March 22, 2007
I am Luke Skywalker
It’s 7am and we’re rushing through the lobby of the Golden Nugget Hotel and Casino in Las Vegas trying to catch our bus. The bus is a white coach bus with the driver standing out in front. Turns out we were the first ones there. This is the bus that is going to take us to the Grand Canyon Skywalk for the “First Walk” ceremony with Dr. Buzz Aldrin. We’re very excited.
About a year ago, I first heard about the Skywalk through an email that suspiciously looked fake (you know the ones). I found out from Snopes.com that it wasn’t fake but I couldn’t find anything to prove that it wasn’t. Eventually, I had poked around enough to get added to the press release mailing list so every now and again, I would get an email with the latest news. First about the progress on the steel welding, then the glass rails being delivered on site, then the “jack and roll” process. Finally, as the opening date drew closer I (and hundreds of other media types) were invited to the “First Walk” ceremony.
One of the questions people first ask me is “Did you have to pay?” No, the event was free and yes, I did go on the Skywalk. I did opt to take advantage of the group transportation which cost $25 per person (round trip) but considering that the drive from Las Vegas to the actual Skywalk is about 2-1/2 hours, it was well worth it (a bargin even). If you drive there yourself, you will drive to the Grand Canyon West Airport, park, and take a shuttle bus to the Skywalk itself. Actually, if you plan on going on the Skywalk, you’ll have to sign up for the one package that includes the Skywalk which costs $74.95. This includes lunch and transportation to three sites on the reservation, Eagle Point, Guano Point and Hualapai Ranch – the Skywalk is at Eagle Point.
I’m told that there are a few restrictions when it comes to the Skywalk. First, no base-jumping. Of course, since there are no railings on the edge of the Canyon, there’s nothing to stop you from jumping next to the Skywalk. Keep in mind though, there’s no way out of the canyon so they will have to come down and rescue you with a helicopter and I hear they don’t rush anything so it may be a while before they do.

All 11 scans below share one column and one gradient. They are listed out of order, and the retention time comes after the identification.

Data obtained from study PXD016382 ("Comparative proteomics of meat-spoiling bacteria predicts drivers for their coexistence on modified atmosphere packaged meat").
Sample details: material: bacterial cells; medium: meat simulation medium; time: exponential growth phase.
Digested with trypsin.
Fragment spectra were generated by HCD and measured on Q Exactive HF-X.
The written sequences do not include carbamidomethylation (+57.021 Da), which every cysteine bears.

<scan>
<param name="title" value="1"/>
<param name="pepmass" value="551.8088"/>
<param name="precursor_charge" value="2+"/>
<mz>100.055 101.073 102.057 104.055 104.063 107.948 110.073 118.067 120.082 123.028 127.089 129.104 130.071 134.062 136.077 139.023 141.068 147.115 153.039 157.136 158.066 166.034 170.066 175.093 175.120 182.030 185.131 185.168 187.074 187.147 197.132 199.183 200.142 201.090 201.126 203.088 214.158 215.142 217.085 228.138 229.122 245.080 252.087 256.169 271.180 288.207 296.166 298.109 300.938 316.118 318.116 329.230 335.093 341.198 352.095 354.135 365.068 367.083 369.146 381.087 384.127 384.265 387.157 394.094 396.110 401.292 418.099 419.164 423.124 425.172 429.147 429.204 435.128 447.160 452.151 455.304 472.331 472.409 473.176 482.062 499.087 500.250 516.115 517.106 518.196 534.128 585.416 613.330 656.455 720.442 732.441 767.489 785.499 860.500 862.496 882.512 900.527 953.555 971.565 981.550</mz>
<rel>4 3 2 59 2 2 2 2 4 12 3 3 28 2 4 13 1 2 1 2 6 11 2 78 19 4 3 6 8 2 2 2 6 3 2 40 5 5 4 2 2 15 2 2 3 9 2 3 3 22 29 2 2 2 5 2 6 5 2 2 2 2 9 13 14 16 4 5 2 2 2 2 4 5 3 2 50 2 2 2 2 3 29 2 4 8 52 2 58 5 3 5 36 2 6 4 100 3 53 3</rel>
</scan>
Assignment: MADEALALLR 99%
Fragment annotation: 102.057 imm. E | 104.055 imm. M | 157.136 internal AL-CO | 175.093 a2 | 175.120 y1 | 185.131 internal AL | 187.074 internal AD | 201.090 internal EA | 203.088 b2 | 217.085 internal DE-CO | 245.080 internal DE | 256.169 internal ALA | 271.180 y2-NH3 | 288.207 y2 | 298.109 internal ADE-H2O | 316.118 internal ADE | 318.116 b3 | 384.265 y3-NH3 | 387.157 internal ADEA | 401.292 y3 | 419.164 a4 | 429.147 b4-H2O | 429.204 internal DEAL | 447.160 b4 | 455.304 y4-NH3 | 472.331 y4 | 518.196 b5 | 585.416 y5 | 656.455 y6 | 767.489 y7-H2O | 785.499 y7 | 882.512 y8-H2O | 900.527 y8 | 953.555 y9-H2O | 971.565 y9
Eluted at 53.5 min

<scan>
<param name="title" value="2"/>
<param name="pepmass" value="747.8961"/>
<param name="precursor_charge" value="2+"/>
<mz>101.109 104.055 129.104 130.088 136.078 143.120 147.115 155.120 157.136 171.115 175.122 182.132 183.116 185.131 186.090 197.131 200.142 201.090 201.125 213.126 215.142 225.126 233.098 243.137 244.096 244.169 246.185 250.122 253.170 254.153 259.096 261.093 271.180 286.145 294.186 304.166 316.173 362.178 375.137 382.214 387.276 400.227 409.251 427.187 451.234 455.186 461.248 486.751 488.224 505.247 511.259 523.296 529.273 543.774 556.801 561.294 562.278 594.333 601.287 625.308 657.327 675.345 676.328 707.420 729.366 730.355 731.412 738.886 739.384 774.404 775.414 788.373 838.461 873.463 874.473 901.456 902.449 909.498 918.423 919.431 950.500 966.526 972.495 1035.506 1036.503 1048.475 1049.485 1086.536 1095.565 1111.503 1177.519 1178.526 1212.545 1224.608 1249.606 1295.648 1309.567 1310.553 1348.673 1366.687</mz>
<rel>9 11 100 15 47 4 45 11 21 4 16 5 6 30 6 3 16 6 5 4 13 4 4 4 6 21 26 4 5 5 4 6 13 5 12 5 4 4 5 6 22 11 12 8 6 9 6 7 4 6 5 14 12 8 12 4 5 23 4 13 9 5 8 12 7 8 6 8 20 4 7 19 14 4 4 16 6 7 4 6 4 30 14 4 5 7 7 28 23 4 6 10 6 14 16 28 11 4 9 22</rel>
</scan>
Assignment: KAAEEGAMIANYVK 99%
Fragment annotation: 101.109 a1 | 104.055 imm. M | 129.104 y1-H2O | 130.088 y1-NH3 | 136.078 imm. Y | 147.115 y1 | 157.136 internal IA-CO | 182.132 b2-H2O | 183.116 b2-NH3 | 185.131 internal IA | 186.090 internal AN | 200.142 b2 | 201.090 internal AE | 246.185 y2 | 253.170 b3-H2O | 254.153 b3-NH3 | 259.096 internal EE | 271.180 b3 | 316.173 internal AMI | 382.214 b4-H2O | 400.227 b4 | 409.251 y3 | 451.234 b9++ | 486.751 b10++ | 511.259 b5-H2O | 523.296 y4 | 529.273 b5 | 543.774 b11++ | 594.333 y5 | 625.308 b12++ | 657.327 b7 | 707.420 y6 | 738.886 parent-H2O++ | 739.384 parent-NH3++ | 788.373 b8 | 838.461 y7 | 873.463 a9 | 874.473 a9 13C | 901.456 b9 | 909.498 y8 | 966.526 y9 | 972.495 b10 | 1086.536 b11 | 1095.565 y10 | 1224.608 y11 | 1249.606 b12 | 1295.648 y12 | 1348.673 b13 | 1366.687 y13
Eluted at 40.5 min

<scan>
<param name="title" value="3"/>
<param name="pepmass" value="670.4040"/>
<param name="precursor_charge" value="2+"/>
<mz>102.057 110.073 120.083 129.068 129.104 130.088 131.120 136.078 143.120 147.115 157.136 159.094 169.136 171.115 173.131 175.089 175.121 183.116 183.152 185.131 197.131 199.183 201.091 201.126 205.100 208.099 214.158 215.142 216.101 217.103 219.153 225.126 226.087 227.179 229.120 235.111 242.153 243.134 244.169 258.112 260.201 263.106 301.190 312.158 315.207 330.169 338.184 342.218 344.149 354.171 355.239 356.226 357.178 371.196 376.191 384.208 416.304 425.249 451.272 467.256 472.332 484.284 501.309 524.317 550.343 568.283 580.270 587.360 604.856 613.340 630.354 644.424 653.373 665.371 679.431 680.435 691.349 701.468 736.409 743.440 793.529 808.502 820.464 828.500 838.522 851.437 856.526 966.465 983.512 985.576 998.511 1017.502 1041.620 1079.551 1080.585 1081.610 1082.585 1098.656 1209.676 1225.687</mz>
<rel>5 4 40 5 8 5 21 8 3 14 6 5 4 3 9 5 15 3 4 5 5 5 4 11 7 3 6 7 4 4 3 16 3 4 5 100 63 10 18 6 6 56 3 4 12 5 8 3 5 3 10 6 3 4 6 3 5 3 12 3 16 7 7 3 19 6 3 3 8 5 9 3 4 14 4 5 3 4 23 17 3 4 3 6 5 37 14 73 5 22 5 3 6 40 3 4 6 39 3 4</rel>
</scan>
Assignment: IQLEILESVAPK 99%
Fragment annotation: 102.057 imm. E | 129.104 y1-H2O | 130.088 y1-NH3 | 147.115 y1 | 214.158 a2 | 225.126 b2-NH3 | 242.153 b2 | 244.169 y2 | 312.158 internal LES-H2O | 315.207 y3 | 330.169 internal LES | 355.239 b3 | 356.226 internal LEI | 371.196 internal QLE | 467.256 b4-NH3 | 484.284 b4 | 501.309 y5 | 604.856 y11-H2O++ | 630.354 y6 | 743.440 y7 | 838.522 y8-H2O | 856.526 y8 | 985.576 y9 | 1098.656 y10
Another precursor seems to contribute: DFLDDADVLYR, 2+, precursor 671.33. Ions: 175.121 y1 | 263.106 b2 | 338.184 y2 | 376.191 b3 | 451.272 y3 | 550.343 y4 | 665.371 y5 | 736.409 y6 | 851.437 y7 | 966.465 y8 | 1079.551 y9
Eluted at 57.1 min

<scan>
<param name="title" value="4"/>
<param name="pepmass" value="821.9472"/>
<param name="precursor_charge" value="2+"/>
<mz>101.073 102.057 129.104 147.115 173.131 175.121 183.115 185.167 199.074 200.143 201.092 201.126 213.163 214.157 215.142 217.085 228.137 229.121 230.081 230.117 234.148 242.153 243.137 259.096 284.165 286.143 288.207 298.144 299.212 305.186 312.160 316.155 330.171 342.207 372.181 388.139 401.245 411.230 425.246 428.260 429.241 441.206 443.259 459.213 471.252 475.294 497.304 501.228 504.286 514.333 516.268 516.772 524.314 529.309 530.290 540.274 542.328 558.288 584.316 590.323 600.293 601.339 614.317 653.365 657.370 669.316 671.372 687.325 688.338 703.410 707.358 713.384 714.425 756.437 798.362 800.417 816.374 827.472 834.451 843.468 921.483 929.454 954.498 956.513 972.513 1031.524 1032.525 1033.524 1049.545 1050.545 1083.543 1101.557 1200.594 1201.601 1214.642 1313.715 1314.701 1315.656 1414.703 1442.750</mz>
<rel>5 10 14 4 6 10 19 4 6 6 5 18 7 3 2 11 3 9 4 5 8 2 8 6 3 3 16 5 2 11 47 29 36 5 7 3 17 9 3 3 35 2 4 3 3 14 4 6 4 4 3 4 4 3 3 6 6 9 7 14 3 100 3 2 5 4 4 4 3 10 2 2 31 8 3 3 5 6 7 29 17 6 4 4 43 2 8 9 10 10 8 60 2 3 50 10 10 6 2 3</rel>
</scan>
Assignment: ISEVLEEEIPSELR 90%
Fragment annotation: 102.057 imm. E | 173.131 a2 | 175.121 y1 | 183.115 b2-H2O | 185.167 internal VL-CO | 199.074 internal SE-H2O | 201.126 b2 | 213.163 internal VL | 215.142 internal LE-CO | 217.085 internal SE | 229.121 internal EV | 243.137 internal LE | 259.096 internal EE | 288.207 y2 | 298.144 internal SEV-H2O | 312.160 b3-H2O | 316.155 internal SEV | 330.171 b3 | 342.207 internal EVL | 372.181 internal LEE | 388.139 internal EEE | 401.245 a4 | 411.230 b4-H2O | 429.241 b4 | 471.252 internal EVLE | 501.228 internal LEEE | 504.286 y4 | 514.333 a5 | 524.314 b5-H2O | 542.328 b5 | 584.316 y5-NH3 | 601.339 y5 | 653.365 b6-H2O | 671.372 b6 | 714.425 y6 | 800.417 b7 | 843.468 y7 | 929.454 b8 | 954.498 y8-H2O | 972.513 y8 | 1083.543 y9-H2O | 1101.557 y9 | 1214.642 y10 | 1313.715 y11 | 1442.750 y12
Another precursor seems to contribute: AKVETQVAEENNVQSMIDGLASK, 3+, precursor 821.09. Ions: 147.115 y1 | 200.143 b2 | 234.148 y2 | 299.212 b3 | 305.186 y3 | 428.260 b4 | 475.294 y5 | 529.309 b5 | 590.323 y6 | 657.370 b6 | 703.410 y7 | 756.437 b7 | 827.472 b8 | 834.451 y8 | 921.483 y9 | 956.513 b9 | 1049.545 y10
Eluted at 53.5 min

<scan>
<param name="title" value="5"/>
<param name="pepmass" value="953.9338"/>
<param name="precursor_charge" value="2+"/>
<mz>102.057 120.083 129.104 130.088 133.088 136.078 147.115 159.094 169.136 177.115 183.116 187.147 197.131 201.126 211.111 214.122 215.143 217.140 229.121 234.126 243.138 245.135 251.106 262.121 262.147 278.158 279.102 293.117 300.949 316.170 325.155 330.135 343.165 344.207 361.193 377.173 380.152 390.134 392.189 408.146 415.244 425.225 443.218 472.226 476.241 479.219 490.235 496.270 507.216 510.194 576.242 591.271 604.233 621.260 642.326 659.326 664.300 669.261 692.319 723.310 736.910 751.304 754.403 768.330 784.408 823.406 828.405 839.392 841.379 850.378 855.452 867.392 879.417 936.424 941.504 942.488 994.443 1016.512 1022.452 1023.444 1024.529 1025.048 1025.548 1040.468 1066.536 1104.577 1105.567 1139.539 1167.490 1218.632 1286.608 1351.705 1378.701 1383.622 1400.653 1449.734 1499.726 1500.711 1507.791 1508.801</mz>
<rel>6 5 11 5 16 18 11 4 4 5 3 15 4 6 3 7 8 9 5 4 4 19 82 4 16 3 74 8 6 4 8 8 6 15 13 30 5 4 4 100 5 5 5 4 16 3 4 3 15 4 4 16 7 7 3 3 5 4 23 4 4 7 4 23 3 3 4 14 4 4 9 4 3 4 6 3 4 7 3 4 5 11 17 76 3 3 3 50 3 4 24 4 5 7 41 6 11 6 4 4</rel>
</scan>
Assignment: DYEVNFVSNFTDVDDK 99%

You also won’t be able to take pictures from the Skywalk. This is an income generating project and one way they plan to make money is to sell photos from the Skywalk. This may seem unfair or ridiculous but if you don’t like it, you can build your own skywalk and take all the pictures you want. You know what I think is unfair…they have to truck their water in. There is no water on site. Back to the pictures. They will have lockers for you to place your personal items before going on the Skywalk.
The Skywalk is currently non-accessible. That is, there is no wheelchair lift or ramp to get onto the Skywalk. I think this will change once they build the Visitors Center and they may create a temporary solution until then but right now, you have to climb about 10 feet of stairs to get up and another 10 feet to get down.
You also won’t be able to carry a baby onto the Skywalk. You just put them in the locker with your camera and get them out when you’re done – just kidding about the baby locker. Only children 4-years old and up will be allowed on the Skywalk. I think the idea here is that everyone on the Skywalk has to be able to climb the stairs and walk around on their own.
This post is already getting a little long so I’ll have to tell you the rest later. I’ll upload more Skywalk photos and tell you why you should avoid Heli-USA and Grand Canyon West Ranch (notice the word Ranch) – hint: it has to do with the 14-miles of dirt road you have to travel to get to the Skywalk.